No one can deny Apple is an innovator in so many markets, but what’s beautiful with this move is they didn’t try to hold on to a profitable dying star - a move Microsoft is exceptionally adept at making. Instead, they recognized the writing on the wall, bought Beats for the hardware and software, and moved their mindset immediately to the next frontier.

Sure we may all think this is absolutely what we also would have done, it’s hard to imagine such a swing from billions of dollars to the unknown frontier of streaming. Many companies try to hold on for way too long at the hopes that on-premise software will somehow start to grow again or paper maps will be back in vogue.

Pricing Takeaway: Just because you’re making money today, doesn’t mean you’ll make money on the same product tomorrow. Pricing is a process that constantly needs to be re-evaluated for proper SaaS monetization of what you’re building out. Additionally, your user does not care about what you think is cool or valuable; they care about what they find valuable.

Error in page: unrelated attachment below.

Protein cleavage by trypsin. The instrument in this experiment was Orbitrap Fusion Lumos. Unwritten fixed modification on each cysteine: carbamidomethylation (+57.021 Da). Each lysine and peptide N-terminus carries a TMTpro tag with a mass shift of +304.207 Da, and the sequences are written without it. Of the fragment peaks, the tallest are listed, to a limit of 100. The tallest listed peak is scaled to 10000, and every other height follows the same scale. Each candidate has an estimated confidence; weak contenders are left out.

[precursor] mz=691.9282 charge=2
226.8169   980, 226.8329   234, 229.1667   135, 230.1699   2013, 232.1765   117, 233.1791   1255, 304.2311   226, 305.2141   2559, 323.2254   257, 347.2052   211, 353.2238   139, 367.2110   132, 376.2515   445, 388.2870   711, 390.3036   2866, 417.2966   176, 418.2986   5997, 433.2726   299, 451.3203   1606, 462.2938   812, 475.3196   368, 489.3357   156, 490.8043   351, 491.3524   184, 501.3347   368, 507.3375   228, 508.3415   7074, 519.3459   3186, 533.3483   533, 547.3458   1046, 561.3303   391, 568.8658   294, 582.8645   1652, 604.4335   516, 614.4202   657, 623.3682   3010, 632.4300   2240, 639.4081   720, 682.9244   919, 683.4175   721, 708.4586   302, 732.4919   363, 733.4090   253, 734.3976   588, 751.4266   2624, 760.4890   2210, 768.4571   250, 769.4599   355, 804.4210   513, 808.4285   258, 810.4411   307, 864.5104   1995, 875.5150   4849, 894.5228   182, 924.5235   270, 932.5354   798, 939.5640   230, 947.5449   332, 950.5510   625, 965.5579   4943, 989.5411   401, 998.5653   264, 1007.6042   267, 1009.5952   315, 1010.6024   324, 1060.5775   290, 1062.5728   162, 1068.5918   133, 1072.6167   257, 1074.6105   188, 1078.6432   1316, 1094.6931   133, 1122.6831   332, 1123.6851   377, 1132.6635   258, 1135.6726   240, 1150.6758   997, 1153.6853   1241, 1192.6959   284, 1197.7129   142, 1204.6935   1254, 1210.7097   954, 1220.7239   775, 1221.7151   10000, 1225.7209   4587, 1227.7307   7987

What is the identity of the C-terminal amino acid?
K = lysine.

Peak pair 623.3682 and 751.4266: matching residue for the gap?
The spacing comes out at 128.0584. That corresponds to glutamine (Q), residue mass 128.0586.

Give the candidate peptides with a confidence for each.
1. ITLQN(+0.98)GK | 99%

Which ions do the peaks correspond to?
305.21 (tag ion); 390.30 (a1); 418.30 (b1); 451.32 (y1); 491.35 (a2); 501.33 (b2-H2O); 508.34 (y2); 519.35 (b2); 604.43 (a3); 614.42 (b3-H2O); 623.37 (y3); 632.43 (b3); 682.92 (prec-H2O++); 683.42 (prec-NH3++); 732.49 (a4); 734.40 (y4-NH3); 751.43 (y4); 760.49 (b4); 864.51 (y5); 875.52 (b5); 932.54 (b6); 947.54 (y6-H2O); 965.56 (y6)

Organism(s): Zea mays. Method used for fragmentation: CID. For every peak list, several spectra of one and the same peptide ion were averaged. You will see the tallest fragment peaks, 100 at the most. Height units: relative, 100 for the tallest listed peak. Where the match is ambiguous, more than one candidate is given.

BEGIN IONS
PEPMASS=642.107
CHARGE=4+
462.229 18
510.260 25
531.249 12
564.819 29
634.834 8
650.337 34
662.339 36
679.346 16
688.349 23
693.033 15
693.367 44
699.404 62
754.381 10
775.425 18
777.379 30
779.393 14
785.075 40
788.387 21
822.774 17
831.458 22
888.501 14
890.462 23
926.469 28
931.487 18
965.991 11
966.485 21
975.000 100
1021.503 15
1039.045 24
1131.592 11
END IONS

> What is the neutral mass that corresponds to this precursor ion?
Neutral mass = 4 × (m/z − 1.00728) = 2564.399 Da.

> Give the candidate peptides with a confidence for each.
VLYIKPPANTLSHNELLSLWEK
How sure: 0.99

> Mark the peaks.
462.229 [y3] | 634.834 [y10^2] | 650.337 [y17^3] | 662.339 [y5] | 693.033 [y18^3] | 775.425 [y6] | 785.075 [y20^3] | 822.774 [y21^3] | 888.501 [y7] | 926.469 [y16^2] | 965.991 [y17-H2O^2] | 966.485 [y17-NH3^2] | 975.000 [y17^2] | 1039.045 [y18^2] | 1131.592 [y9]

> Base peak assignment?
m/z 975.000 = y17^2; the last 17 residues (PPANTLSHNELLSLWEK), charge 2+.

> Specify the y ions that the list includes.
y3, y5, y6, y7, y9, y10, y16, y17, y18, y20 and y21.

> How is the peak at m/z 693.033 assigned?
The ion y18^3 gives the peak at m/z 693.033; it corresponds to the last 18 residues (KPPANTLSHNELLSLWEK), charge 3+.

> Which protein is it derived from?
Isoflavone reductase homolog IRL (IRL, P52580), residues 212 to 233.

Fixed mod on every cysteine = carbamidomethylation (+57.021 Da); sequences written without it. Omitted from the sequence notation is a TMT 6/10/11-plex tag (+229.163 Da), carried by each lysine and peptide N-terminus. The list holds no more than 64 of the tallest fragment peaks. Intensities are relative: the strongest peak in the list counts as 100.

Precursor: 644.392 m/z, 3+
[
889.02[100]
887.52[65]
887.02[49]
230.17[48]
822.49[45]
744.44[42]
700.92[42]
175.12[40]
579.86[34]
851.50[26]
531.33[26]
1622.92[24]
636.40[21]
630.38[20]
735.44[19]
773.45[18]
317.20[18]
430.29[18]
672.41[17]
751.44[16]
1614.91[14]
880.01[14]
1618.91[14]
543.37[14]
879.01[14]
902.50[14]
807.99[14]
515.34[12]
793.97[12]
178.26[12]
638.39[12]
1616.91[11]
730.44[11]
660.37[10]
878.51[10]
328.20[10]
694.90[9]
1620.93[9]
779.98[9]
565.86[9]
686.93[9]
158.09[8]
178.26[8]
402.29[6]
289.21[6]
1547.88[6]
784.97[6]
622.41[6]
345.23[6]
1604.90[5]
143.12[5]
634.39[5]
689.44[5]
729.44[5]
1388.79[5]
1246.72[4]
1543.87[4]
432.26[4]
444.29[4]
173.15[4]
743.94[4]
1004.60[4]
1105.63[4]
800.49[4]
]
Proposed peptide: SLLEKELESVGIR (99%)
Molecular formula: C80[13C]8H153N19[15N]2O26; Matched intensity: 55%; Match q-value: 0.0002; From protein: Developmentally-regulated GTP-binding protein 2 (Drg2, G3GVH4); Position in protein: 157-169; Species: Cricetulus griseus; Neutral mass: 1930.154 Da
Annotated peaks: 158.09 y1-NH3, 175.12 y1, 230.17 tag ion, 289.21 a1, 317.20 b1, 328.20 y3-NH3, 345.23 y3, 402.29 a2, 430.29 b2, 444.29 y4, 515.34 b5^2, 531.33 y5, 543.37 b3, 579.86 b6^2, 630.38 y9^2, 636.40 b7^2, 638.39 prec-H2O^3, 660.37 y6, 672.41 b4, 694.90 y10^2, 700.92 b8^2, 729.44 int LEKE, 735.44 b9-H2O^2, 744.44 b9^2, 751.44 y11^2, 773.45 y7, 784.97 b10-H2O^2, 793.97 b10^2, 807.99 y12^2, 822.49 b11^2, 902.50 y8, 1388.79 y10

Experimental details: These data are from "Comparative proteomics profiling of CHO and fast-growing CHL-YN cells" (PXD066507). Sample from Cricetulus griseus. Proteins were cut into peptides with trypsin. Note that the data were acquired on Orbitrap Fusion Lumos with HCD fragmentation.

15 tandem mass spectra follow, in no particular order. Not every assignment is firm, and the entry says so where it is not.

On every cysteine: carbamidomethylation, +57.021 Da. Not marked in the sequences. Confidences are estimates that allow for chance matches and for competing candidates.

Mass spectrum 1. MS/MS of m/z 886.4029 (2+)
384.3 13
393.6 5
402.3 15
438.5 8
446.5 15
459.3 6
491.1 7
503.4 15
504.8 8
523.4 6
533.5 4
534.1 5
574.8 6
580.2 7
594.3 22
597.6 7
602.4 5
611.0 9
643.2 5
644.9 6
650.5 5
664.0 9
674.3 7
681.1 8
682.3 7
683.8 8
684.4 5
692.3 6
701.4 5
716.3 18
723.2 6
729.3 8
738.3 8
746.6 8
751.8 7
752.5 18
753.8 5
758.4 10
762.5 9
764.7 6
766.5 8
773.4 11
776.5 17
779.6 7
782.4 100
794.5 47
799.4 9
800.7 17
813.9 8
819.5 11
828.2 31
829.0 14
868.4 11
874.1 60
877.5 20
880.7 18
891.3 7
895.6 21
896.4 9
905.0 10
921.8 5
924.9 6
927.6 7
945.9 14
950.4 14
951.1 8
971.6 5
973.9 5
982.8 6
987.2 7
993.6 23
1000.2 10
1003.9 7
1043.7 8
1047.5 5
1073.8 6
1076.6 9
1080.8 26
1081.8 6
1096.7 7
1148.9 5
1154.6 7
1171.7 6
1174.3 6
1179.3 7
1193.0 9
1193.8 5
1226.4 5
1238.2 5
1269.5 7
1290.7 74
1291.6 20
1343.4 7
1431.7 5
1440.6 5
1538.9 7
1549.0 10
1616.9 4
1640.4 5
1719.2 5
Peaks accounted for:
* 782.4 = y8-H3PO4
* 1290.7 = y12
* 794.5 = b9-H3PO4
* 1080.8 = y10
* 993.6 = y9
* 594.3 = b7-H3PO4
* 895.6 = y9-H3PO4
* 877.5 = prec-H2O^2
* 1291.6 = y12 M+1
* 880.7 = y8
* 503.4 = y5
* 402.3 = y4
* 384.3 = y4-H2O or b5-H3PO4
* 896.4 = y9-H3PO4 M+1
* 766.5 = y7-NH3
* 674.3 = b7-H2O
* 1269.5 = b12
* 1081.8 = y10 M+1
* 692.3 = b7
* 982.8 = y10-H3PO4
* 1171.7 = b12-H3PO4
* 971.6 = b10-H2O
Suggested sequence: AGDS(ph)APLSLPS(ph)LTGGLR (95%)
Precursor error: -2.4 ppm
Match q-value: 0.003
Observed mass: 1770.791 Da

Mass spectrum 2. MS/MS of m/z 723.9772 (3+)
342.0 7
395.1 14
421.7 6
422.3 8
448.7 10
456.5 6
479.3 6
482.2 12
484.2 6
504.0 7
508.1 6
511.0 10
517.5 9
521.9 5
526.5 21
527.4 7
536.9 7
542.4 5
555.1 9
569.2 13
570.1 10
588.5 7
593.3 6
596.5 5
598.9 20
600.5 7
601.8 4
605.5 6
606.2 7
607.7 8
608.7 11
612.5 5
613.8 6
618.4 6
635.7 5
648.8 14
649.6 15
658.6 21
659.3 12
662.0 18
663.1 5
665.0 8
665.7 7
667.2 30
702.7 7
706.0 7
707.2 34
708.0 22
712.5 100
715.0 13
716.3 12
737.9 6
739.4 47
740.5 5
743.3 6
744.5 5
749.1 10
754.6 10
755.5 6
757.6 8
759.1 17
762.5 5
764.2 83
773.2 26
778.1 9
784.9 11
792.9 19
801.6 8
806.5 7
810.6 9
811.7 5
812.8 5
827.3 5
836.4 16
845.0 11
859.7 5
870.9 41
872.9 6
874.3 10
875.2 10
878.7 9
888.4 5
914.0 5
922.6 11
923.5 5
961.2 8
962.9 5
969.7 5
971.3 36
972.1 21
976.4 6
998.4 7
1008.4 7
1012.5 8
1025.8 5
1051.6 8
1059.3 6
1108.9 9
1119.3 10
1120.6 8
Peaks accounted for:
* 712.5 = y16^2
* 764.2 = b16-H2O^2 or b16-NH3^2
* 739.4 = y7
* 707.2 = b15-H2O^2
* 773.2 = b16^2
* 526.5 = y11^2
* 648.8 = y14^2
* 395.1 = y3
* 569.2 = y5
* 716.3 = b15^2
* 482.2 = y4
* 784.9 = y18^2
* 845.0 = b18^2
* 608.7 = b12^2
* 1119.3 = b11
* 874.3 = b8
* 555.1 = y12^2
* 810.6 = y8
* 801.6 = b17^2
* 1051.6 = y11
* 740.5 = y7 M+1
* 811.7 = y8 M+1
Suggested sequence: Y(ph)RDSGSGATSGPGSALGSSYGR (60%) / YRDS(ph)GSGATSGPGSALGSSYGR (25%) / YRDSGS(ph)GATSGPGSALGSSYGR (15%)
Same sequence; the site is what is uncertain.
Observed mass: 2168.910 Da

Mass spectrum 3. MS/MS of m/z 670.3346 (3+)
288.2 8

2. Making music more of an experience again, beyond the commodification of access

When looking at Apple Music’s “Connect” features one can easily become cynical, because how much can an artist’s feed of videos, thoughts, etc. in Apple Music really do beyond their presences on facebook, twitter, soundcloud, etc. Well, what’s fascinating about Apple Music’s move is that Connect points to something potentially much bigger in the future of music streaming.

Music streaming as an industry right now is exceptionally commoditized. With the exception of a platform’s features and functionality, each service (Google Play, Spotify, Pandora, etc.) really act as a fulcrum to discovering new music and making playlists of songs in some manner. This is really because these companies are suffering under the biggest challenge of negotiating insane contracts with record labels and major artists.